Lydia Polgreen of the NYT reports on the southward spread of yet another conflict not worth stopping, although France has intervened at the request of the current government of the CAR.
KALANDAO, Central African Republic — The Central African Republic — so important as a potential bulwark against the chaos and misery of its neighbors in Chad and the Darfur region of Sudan — is being dragged into the dangerous and ever-expanding conflict that has begun to engulf Central Africa.
So porous are its borders and ungoverned are parts of its territory that foreign rebels are using the Central African Republic as a staging ground to mount attacks over the border, spreading what the United Nations has already called the world’s “gravest humanitarian crisis.”
The situation is so bad in some places that 50,000 residents have fled the Central African Republic to find refuge in Chad, of all places, while starvation threatens hundreds of thousands who remain.
“This is the soft belly of Africa,” said Jerome Chevallier, a World Bank official who is trying to help stabilize the Central African Republic. “It has little protection from whatever might strike it.”
There’s much more on Darfur and the fighting in Chad at Passion of the Present.
The ever-vigilant Head Heeb has been closely following the growing likelihood of a regional proxy war in Somalia. Here is are the final paragraphs of his latest post.
Ethiopia and its local allies will push south from Puntland at the same time as they try to break the encirclement of Baidoa. This may, in turn, spiral into a proxy war; the same UN report that estimated the Ethiopian troop presence at 6000 to 8000 noted ominously that up to 2000 Eritrean soldiers may be in the country fighting on the Islamist side. In addition to Ethiopia’s jitters over the possibility that an Islamist state in Somalia might support domestic insurgencies, its fears of a second front against its long-time regional enemy now seem to be materializing.
And as if this isn’t enough, the possibility of Somalia being torn apart in a regional proxy war has a truly ironic postscript. A report on the fighting in the Independent notes sardonically that “the Palestinians are next in line to take over as head of the Arab League – raising the bizarre prospect of the Somali peace talks (if they are ever restarted) moving from Khartoum to Gaza.” Bizarre this may be, but not necessarily inappropriate. Given the number of contending factions in Somalia, the diversity of their interests, the unlikelihood that they can be persuaded to compromise and the number of foreign countries that want a hand in the outcome, Gaza might be the perfect place for them to negotiate.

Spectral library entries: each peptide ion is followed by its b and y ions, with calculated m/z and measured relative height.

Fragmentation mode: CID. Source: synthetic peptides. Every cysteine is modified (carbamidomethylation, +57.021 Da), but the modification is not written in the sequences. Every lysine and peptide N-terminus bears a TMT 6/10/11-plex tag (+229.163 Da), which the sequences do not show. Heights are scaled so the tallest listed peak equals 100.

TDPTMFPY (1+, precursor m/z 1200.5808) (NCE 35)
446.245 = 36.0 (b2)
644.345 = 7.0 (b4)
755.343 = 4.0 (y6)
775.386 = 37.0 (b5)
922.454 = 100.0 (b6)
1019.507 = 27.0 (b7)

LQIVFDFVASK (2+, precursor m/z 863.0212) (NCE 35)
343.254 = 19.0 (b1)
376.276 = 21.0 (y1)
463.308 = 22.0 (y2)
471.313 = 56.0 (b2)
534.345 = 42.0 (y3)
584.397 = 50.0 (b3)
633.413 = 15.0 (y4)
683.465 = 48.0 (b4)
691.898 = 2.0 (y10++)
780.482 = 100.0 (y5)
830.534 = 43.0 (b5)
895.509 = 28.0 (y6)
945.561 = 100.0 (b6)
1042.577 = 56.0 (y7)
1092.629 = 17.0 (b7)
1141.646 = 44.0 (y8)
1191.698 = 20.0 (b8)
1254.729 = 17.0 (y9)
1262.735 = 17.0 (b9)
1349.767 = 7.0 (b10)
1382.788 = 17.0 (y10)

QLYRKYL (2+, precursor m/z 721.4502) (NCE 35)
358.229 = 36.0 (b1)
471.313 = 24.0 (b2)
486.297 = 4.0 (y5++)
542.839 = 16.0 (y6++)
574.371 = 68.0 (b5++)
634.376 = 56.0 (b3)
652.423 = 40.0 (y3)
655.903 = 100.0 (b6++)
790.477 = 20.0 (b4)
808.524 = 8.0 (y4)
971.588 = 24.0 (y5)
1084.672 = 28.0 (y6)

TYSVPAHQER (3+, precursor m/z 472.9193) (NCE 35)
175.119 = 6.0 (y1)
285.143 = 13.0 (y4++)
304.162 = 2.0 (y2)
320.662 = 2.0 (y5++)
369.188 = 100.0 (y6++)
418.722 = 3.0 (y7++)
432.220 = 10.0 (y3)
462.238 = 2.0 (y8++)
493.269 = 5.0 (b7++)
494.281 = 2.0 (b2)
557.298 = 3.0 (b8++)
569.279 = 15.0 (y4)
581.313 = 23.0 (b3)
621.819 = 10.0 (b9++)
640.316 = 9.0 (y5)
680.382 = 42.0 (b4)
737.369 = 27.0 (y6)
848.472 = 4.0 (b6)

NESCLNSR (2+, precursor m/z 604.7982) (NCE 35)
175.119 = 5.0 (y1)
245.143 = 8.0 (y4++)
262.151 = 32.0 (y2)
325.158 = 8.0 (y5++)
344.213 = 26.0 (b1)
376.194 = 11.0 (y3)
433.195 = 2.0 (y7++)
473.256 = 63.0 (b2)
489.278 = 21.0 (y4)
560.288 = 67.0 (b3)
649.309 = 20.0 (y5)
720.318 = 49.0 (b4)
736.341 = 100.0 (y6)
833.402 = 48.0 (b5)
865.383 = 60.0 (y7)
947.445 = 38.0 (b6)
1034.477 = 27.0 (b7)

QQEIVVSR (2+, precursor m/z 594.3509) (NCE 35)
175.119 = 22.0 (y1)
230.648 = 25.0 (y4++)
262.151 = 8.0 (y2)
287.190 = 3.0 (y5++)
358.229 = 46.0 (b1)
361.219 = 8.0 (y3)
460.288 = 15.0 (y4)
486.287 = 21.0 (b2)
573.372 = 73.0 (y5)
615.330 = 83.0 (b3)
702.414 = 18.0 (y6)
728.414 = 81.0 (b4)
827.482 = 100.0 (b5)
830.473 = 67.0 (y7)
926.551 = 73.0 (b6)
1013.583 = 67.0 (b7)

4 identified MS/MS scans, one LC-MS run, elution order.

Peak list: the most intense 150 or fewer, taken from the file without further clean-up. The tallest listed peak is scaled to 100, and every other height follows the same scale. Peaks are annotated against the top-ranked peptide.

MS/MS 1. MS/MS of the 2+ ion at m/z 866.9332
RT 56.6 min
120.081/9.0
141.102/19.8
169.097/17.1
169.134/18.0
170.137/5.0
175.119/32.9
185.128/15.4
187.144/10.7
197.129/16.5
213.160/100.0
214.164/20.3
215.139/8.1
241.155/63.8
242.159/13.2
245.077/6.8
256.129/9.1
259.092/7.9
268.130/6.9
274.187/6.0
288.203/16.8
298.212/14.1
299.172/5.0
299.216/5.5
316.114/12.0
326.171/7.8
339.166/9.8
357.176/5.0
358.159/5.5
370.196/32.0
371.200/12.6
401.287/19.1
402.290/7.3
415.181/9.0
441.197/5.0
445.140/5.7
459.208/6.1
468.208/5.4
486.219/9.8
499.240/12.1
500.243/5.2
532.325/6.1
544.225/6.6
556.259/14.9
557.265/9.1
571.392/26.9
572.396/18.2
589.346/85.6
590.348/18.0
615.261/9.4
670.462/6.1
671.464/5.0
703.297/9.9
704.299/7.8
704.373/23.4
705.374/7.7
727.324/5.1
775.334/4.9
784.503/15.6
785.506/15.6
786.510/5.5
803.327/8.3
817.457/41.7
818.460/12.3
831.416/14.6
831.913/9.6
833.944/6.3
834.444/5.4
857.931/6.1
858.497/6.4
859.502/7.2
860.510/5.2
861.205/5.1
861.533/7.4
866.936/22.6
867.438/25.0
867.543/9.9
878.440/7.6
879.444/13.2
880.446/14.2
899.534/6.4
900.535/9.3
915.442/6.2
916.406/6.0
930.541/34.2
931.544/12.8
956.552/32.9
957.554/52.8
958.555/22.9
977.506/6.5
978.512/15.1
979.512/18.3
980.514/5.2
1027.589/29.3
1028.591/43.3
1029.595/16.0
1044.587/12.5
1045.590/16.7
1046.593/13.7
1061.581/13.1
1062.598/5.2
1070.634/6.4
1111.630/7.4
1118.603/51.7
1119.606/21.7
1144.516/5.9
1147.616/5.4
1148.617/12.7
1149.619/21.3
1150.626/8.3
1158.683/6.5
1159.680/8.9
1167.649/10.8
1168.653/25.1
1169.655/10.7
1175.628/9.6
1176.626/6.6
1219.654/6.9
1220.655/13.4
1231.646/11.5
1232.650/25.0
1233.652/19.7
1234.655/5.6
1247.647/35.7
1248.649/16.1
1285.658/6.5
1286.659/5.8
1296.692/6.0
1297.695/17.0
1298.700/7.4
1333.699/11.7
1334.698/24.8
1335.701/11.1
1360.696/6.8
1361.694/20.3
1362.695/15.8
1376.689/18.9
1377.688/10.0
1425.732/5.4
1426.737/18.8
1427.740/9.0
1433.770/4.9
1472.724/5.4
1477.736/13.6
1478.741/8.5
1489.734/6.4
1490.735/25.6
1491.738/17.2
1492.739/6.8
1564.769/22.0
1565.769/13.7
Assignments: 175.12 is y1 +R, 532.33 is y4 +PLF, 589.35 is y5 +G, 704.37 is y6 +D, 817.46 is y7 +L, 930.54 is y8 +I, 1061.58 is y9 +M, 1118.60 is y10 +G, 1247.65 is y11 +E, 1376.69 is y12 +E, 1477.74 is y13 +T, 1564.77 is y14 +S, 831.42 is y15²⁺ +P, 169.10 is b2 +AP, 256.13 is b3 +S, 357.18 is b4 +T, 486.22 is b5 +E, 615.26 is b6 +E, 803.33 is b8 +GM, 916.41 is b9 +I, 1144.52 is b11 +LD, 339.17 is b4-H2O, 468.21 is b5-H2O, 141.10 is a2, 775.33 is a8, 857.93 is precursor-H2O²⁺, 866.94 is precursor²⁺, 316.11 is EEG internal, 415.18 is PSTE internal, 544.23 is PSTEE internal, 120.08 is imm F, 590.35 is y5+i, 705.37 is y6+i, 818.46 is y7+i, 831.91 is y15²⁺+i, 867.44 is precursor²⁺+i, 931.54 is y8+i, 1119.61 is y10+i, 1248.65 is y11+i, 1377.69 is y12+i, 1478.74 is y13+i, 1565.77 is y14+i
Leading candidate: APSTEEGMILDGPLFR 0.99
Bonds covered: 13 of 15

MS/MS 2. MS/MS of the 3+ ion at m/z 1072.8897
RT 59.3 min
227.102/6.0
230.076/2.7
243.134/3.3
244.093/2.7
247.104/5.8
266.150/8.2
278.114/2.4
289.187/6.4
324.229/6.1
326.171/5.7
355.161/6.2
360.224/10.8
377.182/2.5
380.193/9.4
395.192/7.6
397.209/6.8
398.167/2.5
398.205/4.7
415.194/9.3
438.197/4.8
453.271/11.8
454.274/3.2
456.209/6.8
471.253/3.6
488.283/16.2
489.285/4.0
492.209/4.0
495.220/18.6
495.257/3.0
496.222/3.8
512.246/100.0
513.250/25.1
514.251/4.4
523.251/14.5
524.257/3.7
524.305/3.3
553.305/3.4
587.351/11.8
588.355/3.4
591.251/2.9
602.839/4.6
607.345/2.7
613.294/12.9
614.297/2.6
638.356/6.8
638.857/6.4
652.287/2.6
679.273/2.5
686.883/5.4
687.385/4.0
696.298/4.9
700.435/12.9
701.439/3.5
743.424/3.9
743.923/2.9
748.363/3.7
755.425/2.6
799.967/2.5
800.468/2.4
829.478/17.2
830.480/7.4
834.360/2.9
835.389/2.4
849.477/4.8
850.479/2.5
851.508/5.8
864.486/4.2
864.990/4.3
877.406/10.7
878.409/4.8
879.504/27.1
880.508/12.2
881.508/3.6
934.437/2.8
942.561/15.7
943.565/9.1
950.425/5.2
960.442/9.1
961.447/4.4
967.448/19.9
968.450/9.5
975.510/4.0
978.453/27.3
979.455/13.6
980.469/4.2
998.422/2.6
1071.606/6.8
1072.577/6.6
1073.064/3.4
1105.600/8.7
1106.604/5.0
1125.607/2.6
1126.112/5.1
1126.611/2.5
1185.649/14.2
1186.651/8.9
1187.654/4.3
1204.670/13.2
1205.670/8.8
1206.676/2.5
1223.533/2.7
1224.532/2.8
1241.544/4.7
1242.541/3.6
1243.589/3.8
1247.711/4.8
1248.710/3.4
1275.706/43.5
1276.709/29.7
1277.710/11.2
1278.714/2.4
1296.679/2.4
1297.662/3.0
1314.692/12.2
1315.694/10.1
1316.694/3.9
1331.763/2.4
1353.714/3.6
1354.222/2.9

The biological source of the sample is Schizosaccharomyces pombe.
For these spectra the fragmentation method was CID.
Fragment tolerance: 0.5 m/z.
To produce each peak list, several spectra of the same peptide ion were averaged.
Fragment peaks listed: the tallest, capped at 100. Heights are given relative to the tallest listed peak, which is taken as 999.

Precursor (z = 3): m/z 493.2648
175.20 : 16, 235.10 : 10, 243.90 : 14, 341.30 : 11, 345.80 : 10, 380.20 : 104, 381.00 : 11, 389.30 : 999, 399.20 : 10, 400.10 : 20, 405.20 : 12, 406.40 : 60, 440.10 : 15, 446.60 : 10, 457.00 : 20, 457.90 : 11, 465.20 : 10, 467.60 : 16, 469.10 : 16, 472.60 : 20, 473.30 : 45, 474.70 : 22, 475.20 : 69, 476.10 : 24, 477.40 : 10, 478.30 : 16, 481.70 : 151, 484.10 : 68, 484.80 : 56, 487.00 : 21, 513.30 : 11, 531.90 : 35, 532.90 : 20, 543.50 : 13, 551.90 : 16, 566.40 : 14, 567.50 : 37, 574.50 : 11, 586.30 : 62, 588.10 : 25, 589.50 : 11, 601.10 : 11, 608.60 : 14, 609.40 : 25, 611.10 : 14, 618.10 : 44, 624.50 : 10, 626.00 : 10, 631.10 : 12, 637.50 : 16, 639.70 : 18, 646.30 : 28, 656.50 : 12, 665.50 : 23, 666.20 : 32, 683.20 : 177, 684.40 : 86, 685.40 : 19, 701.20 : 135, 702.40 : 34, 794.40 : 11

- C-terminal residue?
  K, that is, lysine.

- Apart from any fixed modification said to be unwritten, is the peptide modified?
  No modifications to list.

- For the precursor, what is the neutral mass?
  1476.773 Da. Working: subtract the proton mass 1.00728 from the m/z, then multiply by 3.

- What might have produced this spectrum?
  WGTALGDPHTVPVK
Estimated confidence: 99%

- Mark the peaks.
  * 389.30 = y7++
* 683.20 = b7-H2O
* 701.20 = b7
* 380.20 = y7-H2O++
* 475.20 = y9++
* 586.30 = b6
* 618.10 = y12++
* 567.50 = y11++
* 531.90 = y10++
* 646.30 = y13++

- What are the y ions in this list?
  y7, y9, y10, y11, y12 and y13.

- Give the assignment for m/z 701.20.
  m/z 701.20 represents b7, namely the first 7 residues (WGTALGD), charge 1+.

Emily Parker in today’s Wall Street Journal profiles the Japanese novelist Haruki Murakami. Here’s a snippet that detours from the primary focus on how Murakami deals with Japan’s dark past.
Even as he chooses to spend much of his time in Honolulu, Mr. Murakami appears to reveal the punctilious ways of his homeland. (He reminded me to take off my shoes before entering his home, an airy Hawaiian residence that offers a breath of quiet and anonymity for the celebrity writer. Then he promptly sat down at a light wood table–in formal repose–and looked at me expectantly, waiting for the interview to begin.) And as if to confirm this impression, the Kyoto-born Mr. Murakami says that, in some ways, he is 100% Japanese. “The difference,” he says, “is that I’m kind of individualist.”
In truth, he is a cultural hybrid. He has spent time living in the U.S., and in our conversation he jumps back and forth between English and Japanese. His own books are dotted with Western cultural references, and he has translated several American classics into his native language, such as the work of J.D. Salinger, Raymond Carver and F. Scott Fitzgerald. He claims to be somewhat of a black sheep in his home country, in part due to his distaste for drinking parties or social conversation. How about Karaoke? “I hate it,” he says in Japanese. “If I enter a store and there is a Karaoke machine there, I leave immediately.”
I wonder if the author knows that removing shoes at the door is a custom that is nearly universal in Hawai‘i.
Filed under Hawai'i, Japan